I pulled the original recipe out of Fine Cooking 102, Dec 2009/Jan 2010.

I think I first tried a parsnip last year.  I made a chicken pot pie with it, carefully concealing it as a humble potato.*

Who am I kidding?  It’s not like parsnips are exotic.  Unless you’ve never had one.  And then you’re staring at it like it’s a carrot that’s been attacked by Bunnicula.  AUUUUUUGGGGHHH!  Where did all the carrot juice go?!?

Parsnips, the albino carrot.  Elric carrots.

But I got all romantic over that parsnip in the chicken pot pie.  The creaminess!  The sweetness!  The not-quite-babyfood mushiness!  I realize I’m not winning any converts here, but why should I hide the truth?

Per the Fine Cooking instructions, I peeled the parsnip and then cored it, that is, cut out most of the core, because, hypothetically, it’s too woody to eat.  (You do this by cutting the parsnip in quarters, then running a paring knife down the tan line between the core and the whatever else parship is, the flesh.)  However, in retrospect, the core wasn’t all that woody and I could have left it well enough alone AND THEN I WOULD HAVE HAD MORE PARSNIP!

Right.

This turned out great.  I was having a right shit of a day, and this was the A#1 comfort food that I could have come up with.  Perfect.

Also, I made it with sushi rice, because a have about five pounds of the stuff. I eat a lot of it in the springtime with a mock-crab sushi bowl, which isn’t as good in the winter. Too cold. So! Instead of spending money on arborio, head over to your local asian market and get some sushi rice; it’s probably cheaper.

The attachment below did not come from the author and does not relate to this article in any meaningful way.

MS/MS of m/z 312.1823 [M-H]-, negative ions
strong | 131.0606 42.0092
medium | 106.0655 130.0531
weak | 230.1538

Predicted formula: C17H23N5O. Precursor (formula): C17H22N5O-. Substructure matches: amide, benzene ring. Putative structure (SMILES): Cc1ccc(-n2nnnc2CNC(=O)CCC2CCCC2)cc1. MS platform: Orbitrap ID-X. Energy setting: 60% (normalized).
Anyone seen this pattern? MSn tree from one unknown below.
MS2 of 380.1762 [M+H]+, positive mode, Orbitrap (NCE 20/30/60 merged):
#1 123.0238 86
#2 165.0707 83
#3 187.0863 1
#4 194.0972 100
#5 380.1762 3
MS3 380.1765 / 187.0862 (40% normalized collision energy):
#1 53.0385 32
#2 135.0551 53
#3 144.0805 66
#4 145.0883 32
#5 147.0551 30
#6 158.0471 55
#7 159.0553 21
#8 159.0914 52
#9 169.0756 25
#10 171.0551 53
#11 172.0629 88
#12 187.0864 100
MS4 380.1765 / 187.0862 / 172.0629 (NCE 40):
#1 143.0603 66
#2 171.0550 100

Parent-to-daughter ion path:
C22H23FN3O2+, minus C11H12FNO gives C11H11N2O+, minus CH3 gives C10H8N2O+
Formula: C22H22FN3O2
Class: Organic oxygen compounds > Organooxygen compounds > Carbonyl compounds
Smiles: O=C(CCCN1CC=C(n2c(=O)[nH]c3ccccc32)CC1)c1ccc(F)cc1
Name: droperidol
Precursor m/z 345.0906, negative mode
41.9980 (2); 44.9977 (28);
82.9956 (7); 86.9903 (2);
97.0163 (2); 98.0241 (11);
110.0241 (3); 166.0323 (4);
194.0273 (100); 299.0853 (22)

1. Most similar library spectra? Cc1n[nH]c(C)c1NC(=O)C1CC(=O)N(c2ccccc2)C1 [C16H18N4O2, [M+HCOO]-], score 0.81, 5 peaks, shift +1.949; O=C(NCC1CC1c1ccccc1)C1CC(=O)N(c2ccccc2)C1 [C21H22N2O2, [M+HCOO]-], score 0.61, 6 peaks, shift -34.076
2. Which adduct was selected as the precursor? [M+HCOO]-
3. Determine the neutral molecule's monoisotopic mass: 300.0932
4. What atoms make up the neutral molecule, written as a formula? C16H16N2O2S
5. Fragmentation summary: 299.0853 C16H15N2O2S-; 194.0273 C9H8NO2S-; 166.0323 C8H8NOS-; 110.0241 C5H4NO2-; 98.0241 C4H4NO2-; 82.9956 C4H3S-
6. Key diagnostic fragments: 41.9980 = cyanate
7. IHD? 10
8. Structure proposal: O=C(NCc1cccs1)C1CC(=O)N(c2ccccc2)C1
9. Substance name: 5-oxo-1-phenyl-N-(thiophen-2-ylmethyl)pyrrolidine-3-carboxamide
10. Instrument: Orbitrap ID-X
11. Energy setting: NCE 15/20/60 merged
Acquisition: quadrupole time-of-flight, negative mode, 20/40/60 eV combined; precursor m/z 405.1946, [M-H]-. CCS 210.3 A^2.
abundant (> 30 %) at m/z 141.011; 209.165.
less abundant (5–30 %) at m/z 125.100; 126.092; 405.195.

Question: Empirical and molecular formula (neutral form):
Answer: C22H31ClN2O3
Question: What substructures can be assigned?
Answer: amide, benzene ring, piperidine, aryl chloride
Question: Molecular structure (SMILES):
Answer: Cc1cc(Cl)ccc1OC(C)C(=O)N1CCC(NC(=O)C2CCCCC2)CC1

My version, now that I check the magazine, has 1/4 cup less oil. Take that, Bainbridge scholars!

Parsnip Risotto

1 large parsnip, peeled, cored (if you think it necessary), and diced into 1/4-inch chunks (2 would have been better, right?)
A few slices of some kind of pork product (prosciutto, ham, bacon, pancetta), diced
A few sprigs of fresh sage, chopped
2 cloves garlic, minced
1 medium yellow onion, diced small
2 c arborio (or sushi!) rice
6 c chicken broth
Parmesan or other hard cheese
Salt and freshly-ground pepper

Heat the broth to a simmer while covered. Heat a small pot of salted water to a boil and add the parsnips. Boil until the parsnips are tender but not mashed-potato mushy. Drain and put on a paper towel to dry.

Saute ham until crisp. If necessary, add butter, then saute the garlic, sage, and parsnips until the parsnips are a little brown. Sprinkle with salt and pepper. Set aside.

In another pan, saute the onion in a couple of tablespoons of butter until translucent, then add the rice. Add 1/2 c of hot chicken broth at a time to the rice. Stir and cook until the liquid is almost absorbed, then add more. If your rice is aging (that is, drying out), you may need more fluid. As it looks like you’re getting to the end of your broth supply, add more broth or water to the pan heating up the broth. Don’t add cold broth or water directly to your risotto, I haven’t figured out why yet, but it isn’t good and leads to al dente risotto, which is the opposite of what you want. Anyway, continue adding broth and stirring until the rice is as mushy as the rice in rice pudding. Don’t stop before then; it’ll only lead to heartache.

It took me 25 minutes to soften up that rice, and about another two cups of hot water. But it’s over a year old, and I live at a high elevation, which affects things.

When your rice is sufficiently mushy, add the parsnip mix and as much grated Parmesan as you can get away with. So much for one-upping the Fine Cooking recipe.

*From my family or from myself? Who knows?